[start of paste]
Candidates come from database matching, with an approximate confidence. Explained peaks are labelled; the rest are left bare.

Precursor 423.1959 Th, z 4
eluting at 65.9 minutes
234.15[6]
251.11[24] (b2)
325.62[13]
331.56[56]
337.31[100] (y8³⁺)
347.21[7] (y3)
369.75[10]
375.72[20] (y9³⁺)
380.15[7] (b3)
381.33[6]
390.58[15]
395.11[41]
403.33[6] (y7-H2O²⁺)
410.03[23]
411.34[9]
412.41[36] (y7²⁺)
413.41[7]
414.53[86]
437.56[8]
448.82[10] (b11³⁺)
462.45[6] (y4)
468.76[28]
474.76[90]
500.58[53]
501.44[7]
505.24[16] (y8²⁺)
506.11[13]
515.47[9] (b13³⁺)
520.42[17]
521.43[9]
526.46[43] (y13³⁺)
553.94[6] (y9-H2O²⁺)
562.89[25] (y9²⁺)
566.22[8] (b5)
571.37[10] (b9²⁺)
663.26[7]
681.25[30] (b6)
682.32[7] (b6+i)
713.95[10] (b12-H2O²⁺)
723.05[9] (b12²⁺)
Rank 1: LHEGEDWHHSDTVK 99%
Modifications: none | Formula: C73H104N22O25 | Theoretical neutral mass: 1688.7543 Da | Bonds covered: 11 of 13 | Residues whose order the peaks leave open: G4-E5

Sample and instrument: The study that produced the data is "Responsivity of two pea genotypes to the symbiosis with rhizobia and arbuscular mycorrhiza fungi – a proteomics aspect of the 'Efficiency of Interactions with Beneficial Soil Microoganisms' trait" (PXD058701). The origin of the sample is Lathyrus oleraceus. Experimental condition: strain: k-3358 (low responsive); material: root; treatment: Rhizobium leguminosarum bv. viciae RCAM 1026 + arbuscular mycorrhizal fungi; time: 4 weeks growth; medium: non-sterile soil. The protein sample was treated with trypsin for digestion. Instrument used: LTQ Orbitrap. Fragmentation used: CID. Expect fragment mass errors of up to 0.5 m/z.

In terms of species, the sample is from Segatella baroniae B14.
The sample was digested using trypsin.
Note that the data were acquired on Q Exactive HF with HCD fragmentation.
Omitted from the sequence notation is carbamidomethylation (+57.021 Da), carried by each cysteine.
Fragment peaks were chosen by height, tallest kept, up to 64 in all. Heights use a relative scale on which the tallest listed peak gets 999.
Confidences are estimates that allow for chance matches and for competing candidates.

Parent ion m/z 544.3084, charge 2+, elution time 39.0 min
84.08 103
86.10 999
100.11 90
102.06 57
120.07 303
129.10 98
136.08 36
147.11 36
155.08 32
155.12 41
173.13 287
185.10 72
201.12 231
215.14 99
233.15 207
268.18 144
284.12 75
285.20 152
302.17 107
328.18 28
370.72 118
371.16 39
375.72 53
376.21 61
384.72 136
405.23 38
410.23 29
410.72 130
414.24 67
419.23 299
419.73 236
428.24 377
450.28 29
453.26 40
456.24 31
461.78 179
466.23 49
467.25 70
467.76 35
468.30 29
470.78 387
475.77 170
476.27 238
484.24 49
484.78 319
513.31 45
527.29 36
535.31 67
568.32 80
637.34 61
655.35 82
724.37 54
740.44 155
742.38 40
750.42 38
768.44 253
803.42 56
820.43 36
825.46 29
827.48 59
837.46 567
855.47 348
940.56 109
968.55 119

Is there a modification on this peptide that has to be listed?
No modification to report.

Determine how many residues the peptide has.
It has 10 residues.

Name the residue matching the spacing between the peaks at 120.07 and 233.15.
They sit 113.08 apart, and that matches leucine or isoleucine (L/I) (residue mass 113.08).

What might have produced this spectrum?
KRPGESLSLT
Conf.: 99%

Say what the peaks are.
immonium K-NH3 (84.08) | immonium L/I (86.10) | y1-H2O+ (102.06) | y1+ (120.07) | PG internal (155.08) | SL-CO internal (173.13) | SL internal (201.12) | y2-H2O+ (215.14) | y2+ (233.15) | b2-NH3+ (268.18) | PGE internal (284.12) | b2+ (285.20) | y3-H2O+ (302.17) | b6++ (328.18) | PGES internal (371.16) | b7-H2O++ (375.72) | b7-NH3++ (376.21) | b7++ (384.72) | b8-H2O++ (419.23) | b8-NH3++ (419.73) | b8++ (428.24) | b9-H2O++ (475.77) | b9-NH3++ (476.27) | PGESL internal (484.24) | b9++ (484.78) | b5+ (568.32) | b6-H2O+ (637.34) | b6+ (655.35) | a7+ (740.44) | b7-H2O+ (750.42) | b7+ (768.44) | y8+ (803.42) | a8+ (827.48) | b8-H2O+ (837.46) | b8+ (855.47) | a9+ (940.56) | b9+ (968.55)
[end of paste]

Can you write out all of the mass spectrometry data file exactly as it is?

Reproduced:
Candidates come from database matching, with an approximate confidence. Explained peaks are labelled; the rest are left bare.

Precursor 423.1959 Th, z 4
eluting at 65.9 minutes
234.15[6]
251.11[24] (b2)
325.62[13]
331.56[56]
337.31[100] (y8³⁺)
347.21[7] (y3)
369.75[10]
375.72[20] (y9³⁺)
380.15[7] (b3)
381.33[6]
390.58[15]
395.11[41]
403.33[6] (y7-H2O²⁺)
410.03[23]
411.34[9]
412.41[36] (y7²⁺)
413.41[7]
414.53[86]
437.56[8]
448.82[10] (b11³⁺)
462.45[6] (y4)
468.76[28]
474.76[90]
500.58[53]
501.44[7]
505.24[16] (y8²⁺)
506.11[13]
515.47[9] (b13³⁺)
520.42[17]
521.43[9]
526.46[43] (y13³⁺)
553.94[6] (y9-H2O²⁺)
562.89[25] (y9²⁺)
566.22[8] (b5)
571.37[10] (b9²⁺)
663.26[7]
681.25[30] (b6)
682.32[7] (b6+i)
713.95[10] (b12-H2O²⁺)
723.05[9] (b12²⁺)
Rank 1: LHEGEDWHHSDTVK 99%
Modifications: none | Formula: C73H104N22O25 | Theoretical neutral mass: 1688.7543 Da | Bonds covered: 11 of 13 | Residues whose order the peaks leave open: G4-E5

Sample and instrument: The study that produced the data is "Responsivity of two pea genotypes to the symbiosis with rhizobia and arbuscular mycorrhiza fungi – a proteomics aspect of the 'Efficiency of Interactions with Beneficial Soil Microoganisms' trait" (PXD058701). The origin of the sample is Lathyrus oleraceus. Experimental condition: strain: k-3358 (low responsive); material: root; treatment: Rhizobium leguminosarum bv. viciae RCAM 1026 + arbuscular mycorrhizal fungi; time: 4 weeks growth; medium: non-sterile soil. The protein sample was treated with trypsin for digestion. Instrument used: LTQ Orbitrap. Fragmentation used: CID. Expect fragment mass errors of up to 0.5 m/z.

In terms of species, the sample is from Segatella baroniae B14.
The sample was digested using trypsin.
Note that the data were acquired on Q Exactive HF with HCD fragmentation.
Omitted from the sequence notation is carbamidomethylation (+57.021 Da), carried by each cysteine.
Fragment peaks were chosen by height, tallest kept, up to 64 in all. Heights use a relative scale on which the tallest listed peak gets 999.
Confidences are estimates that allow for chance matches and for competing candidates.

Parent ion m/z 544.3084, charge 2+, elution time 39.0 min
84.08 103
86.10 999
100.11 90
102.06 57
120.07 303
129.10 98
136.08 36
147.11 36
155.08 32
155.12 41
173.13 287
185.10 72
201.12 231
215.14 99
233.15 207
268.18 144
284.12 75
285.20 152
302.17 107
328.18 28
370.72 118
371.16 39
375.72 53
376.21 61
384.72 136
405.23 38
410.23 29
410.72 130
414.24 67
419.23 299
419.73 236
428.24 377
450.28 29
453.26 40
456.24 31
461.78 179
466.23 49
467.25 70
467.76 35
468.30 29
470.78 387
475.77 170
476.27 238
484.24 49
484.78 319
513.31 45
527.29 36
535.31 67
568.32 80
637.34 61
655.35 82
724.37 54
740.44 155
742.38 40
750.42 38
768.44 253
803.42 56
820.43 36
825.46 29
827.48 59
837.46 567
855.47 348
940.56 109
968.55 119

Is there a modification on this peptide that has to be listed?
No modification to report.

Determine how many residues the peptide has.
It has 10 residues.

Name the residue matching the spacing between the peaks at 120.07 and 233.15.
They sit 113.08 apart, and that matches leucine or isoleucine (L/I) (residue mass 113.08).

What might have produced this spectrum?
KRPGESLSLT
Conf.: 99%

Say what the peaks are.
immonium K-NH3 (84.08) | immonium L/I (86.10) | y1-H2O+ (102.06) | y1+ (120.07) | PG internal (155.08) | SL-CO internal (173.13) | SL internal (201.12) | y2-H2O+ (215.14) | y2+ (233.15) | b2-NH3+ (268.18) | PGE internal (284.12) | b2+ (285.20) | y3-H2O+ (302.17) | b6++ (328.18) | PGES internal (371.16) | b7-H2O++ (375.72) | b7-NH3++ (376.21) | b7++ (384.72) | b8-H2O++ (419.23) | b8-NH3++ (419.73) | b8++ (428.24) | b9-H2O++ (475.77) | b9-NH3++ (476.27) | PGESL internal (484.24) | b9++ (484.78) | b5+ (568.32) | b6-H2O+ (637.34) | b6+ (655.35) | a7+ (740.44) | b7-H2O+ (750.42) | b7+ (768.44) | y8+ (803.42) | a8+ (827.48) | b8-H2O+ (837.46) | b8+ (855.47) | a9+ (940.56) | b9+ (968.55)